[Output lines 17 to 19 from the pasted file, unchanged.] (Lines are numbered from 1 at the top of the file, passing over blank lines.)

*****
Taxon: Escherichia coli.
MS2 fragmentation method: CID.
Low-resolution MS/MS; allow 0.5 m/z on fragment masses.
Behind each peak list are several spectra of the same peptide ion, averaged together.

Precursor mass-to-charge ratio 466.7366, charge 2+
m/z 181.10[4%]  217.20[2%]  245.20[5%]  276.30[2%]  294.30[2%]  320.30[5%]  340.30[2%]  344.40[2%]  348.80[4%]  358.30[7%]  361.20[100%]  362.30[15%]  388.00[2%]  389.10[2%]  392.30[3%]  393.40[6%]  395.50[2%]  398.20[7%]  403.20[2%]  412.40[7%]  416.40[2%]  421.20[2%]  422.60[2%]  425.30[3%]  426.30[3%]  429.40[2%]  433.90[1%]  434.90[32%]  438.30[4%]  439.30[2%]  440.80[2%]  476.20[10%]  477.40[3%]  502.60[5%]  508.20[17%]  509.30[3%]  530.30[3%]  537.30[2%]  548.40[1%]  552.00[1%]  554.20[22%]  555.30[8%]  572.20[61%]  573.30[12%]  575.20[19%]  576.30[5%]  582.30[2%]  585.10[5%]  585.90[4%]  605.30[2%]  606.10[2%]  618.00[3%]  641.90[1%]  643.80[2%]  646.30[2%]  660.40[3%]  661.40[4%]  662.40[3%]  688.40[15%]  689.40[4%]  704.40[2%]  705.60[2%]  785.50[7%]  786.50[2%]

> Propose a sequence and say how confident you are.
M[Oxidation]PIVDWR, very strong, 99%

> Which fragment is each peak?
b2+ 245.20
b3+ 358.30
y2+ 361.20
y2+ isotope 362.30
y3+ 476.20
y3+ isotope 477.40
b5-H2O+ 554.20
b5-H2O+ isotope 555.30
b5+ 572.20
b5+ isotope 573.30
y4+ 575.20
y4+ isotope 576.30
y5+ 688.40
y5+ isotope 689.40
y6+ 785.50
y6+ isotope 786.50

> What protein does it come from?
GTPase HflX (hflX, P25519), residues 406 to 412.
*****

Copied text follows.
b5-H2O+ isotope 555.30
b5+ 572.20
b5+ isotope 573.30